It’s hardly an earthshaking revelation that we live in a culture where fame (or its cheaper companion, notoriety) is the secular equivalent of sainthood. But “To Die For,” Gus Van Sant and Buck Henry’s brilliant satire, makes that discovery seem like a clarion call from the heavens or—more appropriately—a rock-’em, sock-’em TV sound bite.
Henry’s script, based on Joyce Maynard’s novel, is assured, sophisticated and mercilessly glutted with funny zingers. Van Sant’s fluid, subtly wicked direction is a personal redemption of sorts; he’s the one responsible for the legendarily abysmal “Even Cowgirls Get the Blues.” But what gives the movie its sharpest, sweetest edge is Nicole Kidman.
As Suzanne Stone, the scheming, murderously ambitious TV news personality who’ll stop at nothing to claim her place in the celestial skies next to Barbara and Connie, she whets, smooths and sharpens what could be the finest role of her career.
In a place called Little Hope, N.H., we learn immediately that there has been bloodshed, and that cable TV weathergirl Kidman (a “seductress,” according to screaming tabloid headlines) is a possible suspect in the murder of her oafish, sweet-natured husband, Matt Dillon. Then the complete story unfolds in a “60 Minutes”-meets- “Rashomon” faux-documentary format, in which we hear testimony from Kidman (who addresses the camera directly in the newscaster style she has geared her whole life toward); Illeana Douglas, Dillon’s tell-it-like-it-is, ice-skating sister; and many others, including Kidman’s and Dillon’s parents and a teenage girl (Alison Folland) who played a significant role in the tragedy.
It starts when small-town beauty Kidman seduces and marries Italian-American husband Dillon, a dumb dreamboat and about the biggest catch she can get in that place. Kidman’s pie-in-the-sky dream to head a prime-time TV show has to start somewhere. So, without a trace of television experience, she persuades the local cable TV station manager (tubby Wayne Knight of “Seinfeld”) to hire her as a gofer. She soon parlays the grunt job into a regular stint as the weather reporter. She also produces a hilariously trite cable special called “Teens Speak Out!” for which she enlists painfully inarticulate students Joaquin Phoenix, Casey Affleck and Folland.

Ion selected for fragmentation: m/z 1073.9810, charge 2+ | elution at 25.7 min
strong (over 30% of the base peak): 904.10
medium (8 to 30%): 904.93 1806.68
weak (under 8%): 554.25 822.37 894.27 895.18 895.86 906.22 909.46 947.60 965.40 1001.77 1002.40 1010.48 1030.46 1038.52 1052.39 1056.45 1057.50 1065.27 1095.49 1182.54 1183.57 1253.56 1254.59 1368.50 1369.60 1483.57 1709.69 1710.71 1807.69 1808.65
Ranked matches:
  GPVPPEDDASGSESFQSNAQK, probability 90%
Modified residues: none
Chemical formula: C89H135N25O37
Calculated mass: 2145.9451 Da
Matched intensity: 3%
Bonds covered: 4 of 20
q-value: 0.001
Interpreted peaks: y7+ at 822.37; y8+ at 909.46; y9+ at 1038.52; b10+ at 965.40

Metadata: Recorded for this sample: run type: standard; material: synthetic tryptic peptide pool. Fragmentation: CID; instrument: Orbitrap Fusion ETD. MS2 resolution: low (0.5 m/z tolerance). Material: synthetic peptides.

But when Dillon, set to inherit his father’s Italian restaurant, asks his wife to drop the weather slot and start making babies, Kidman’s big plans are threatened. The course of action she decides upon is, well, pure Oprah.
Director Van Sant, who made “My Own Private Idaho,” “Drugstore Cowboy” and “Mala Noche,” reasserts his impressive filmmaking status—and establishes his comedic abilities. There’s a brilliant piece of cinema when Kidman dances to “Sweet Home Alabama” in the rain, while Phoenix (who’s completely enchanted with this small- town celebrity) watches with open-mouthed adulation. And the movie’s final scene, underlined by a particularly apt song from Donovan (it’s best left unrevealed), is destined for immortal cult status.
Dillon couldn’t be better as the dumb ‘n’ pretty, high school lady-killer, who becomes a deadly dull couch potato. Douglas, with her sarcastic commentary on Kidman (she calls her “The Ice Maiden”), is priceless. And the delicately featured Phoenix (yes, River’s brother) has an extraordinary, chic-oddball presence.
But, just as her desperate character would have it, Australian actress Kidman grabs center stage and never relinquishes the position. Playing mercilessly against her pinup girl image, she’s an unforgettable, comic archetype—a more slapsticky corollary to William Hurt’s bumbling, handsome newscaster in “Broadcast News.” Her character’s attempts to dignify ignorance with brazen, telegenic confidence are hilarious. Defending the use of her maiden name for “professional” reasons, she matter-of-factly tells the audience, “Jane Pauley doesn’t call herself Jane Trudeau, even though her husband, Mr. Trudeau, is a prominent cartoonist of some kind.” And when, at one point, she protests, “What’s the point of doing anything worthwhile if people aren’t watching?” she’s unwittingly composing her own epitaph, as well as this society’s.
Desson Howe @ Washington Post , 1995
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